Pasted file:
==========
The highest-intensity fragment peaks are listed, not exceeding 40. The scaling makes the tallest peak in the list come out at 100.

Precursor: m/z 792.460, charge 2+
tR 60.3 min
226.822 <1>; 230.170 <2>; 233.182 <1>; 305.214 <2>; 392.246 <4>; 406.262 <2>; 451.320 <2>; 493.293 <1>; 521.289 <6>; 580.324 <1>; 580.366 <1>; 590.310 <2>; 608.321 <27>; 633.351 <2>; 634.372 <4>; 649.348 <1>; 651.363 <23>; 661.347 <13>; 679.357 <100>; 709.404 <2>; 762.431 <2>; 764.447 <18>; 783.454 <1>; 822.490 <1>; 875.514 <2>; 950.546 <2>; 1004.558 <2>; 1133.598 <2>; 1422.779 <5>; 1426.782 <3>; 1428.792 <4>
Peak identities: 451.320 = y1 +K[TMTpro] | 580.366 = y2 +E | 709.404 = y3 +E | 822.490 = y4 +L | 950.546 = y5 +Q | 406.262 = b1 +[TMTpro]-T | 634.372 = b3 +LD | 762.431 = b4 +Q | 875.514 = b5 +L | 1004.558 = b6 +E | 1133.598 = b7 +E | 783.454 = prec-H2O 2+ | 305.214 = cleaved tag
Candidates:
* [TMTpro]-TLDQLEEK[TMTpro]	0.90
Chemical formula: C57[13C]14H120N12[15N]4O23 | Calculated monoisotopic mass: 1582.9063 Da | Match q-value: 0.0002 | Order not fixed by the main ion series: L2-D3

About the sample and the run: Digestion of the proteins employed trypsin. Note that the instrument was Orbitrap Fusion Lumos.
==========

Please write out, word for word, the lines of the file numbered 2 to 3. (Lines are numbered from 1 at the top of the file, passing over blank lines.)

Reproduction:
Precursor: m/z 792.460, charge 2+
tR 60.3 min